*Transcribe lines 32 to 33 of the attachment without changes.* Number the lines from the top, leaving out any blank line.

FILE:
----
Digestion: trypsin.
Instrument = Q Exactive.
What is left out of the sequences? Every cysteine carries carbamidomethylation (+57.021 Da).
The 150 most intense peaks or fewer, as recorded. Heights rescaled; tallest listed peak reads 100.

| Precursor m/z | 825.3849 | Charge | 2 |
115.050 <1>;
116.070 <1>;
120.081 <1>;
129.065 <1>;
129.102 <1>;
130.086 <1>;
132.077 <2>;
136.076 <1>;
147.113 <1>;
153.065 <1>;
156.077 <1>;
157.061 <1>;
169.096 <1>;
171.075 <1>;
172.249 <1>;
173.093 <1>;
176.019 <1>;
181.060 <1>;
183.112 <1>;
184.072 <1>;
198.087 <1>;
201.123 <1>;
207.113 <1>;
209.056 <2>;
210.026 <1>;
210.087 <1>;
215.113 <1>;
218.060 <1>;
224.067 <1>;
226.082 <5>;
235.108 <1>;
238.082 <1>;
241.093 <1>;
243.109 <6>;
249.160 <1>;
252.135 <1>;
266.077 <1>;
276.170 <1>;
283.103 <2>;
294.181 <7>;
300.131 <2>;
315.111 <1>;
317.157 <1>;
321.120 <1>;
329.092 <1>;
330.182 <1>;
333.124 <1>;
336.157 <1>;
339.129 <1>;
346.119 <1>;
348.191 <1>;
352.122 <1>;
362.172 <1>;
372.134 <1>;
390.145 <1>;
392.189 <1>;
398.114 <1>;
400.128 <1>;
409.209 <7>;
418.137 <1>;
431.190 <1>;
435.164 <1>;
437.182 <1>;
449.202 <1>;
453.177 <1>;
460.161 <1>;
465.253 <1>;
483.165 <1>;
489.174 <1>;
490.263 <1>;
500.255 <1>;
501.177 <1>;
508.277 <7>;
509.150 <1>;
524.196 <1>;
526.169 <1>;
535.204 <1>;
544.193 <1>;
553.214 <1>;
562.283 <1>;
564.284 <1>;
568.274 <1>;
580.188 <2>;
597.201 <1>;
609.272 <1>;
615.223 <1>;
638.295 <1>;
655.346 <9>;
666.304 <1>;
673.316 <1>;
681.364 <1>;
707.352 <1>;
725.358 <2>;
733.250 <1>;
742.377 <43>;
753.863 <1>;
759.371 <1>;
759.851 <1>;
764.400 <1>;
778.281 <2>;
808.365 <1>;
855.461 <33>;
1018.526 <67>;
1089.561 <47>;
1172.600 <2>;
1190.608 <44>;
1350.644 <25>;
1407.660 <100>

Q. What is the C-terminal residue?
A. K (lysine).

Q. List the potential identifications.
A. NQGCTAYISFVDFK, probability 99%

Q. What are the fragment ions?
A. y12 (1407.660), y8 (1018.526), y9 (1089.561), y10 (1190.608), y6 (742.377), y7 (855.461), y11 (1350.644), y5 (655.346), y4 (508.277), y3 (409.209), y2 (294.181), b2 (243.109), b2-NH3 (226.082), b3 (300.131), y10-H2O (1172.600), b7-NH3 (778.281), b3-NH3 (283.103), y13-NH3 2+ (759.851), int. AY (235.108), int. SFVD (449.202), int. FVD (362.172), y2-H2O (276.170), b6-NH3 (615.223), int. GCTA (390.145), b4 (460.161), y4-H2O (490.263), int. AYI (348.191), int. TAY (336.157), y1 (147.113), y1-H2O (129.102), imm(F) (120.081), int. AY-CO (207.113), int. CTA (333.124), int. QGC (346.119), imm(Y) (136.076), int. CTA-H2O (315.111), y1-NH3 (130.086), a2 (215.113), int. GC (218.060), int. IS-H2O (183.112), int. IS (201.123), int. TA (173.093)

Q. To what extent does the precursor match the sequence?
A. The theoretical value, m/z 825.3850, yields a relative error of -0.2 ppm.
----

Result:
215.113 <1>;
218.060 <1>;